Solar contractors may see a surge of business if PACE programs return
Hope glimmers that the wildly popular PACE solar financing programs may once again become available around the country.
Known as PACE, for Property Assessed Clean Energy, the programs made purchasing solar panels easier for homeowners with mortgages through the Federal National Mortgage Association (Fannie Mae) and the Federal Home Loan Mortgage Corporation (Freddie Mac).
A U.S. District Court Judge in California has ruled that the Federal Housing Finance Authority (FHFA) must allow public input on its decision to shut down PACE programs.
The Epic PACE Back-Story
In November 2007, Mayor Tom Bates of Berkeley, California, made Berkeley the first city in the nation to allow homeowners to pay for solar system installations through voluntary, long-term assessments on their individual property tax bills. Berkeley fast became known as the country’s solar city.
Municipal loans have long been used by state and local governments to raise funds for projects that serve the public interest. Local municipalities typically back their obligation to repay the bonds with property taxes, as this is often the only method of taxation available to many cities.
PACE launched in 2008, and was so successful that many municipalities around the nation followed suit. Twenty-two states, as well as the District of Columbia, authorized local governments to start their own PACE programs. Hundreds of cities and counties participated.
In 2009, the federal government announced support for PACE programs, with legislation ensuring that federal tax law not stand in the way of PACE implementation. Both the Administration and the Department of Energy developed guidelines to mitigate risk for the program, and over $100 million of Recovery Act funds were allocated for PACE programs.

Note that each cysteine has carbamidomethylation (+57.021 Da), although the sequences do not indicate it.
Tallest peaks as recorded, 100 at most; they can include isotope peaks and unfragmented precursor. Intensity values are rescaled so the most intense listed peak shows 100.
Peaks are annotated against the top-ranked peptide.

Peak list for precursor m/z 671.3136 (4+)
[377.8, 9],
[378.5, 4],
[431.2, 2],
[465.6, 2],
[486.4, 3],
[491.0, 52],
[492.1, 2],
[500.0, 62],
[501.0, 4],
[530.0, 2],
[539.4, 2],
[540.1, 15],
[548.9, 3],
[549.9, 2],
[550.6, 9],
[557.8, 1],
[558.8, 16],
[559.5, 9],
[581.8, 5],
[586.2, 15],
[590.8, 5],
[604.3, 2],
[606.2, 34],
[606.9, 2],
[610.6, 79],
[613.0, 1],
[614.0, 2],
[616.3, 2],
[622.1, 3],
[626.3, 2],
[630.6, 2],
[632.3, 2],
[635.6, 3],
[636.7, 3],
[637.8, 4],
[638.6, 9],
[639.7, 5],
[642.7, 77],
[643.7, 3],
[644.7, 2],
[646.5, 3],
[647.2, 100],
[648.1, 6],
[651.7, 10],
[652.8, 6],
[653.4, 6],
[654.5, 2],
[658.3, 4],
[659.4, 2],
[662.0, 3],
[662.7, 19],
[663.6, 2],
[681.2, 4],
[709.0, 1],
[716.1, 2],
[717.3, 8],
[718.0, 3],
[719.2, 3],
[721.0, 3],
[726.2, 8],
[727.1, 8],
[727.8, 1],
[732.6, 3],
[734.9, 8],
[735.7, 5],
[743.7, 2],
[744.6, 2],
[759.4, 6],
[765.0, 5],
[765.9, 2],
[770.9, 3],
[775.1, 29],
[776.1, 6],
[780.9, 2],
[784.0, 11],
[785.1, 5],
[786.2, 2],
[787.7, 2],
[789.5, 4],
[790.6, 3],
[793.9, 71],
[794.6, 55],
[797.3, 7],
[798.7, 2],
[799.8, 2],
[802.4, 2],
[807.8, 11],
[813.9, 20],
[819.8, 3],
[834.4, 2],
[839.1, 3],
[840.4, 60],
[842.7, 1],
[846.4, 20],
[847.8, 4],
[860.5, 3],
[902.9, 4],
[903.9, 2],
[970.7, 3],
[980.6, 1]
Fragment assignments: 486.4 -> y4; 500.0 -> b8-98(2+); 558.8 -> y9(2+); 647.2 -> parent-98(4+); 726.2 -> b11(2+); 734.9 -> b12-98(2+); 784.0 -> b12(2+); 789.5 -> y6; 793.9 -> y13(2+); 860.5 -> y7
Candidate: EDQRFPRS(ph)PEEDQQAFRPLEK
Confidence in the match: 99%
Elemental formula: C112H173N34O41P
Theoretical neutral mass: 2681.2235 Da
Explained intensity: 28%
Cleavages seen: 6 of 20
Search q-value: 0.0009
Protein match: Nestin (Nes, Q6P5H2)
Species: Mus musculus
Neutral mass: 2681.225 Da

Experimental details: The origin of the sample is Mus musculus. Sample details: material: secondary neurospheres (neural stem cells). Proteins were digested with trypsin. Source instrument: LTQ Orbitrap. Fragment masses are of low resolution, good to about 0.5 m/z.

The Devastating Funding Pull
In a surprising move, in July of 2010, FHFA issued rules that homeowners with Freddie Mac and Fannie Mae mortgages – about half of the mortgages in the United States – were not allowed to participate, effectively shutting the PACE programs down. FHFA maintains that PACE would add risk to the mortgages. PACE supporters maintain that program was specifically designed not to incur homeowner risk.
The federal guidelines stipulate that the savings from the solar systems must be more than the increase of the property tax. In other words, if a homeowner saves $1,000 a year on electricity costs through a solar panel system, the raise in property tax for that year must be less than $1,000.
Additionally, should the homeowner not pay the increased property tax – which is the established method of paying back the loan – only the delinquent amount of tax would be in default. The loan itself is attached to the property. The amount of money at risk would seem to be too small for the FHFA to take the extreme action of shutting the entire program down.
The California lawsuit, brought on by Jerry Brown, the state, two California counties, and other entities, alleges that FHFA violated federal regulations. Two similar lawsuits filed in the state of New York were dismissed. The National Resources Defense Council (NRDC) plans to appeal those rulings. Thirty members of the House of Representatives even came out in support of PACE financing.
District Court Judge Claudia Wilken refused FHFA’s request to dismiss the California lawsuit. Instead, she ruled that the majority of the lawsuit may go forward, and required that the FHFA open a public notice and comment process. Resolution is still some time away, but does offer some hope for those with Freddie Mac and Fannie Mae mortgages.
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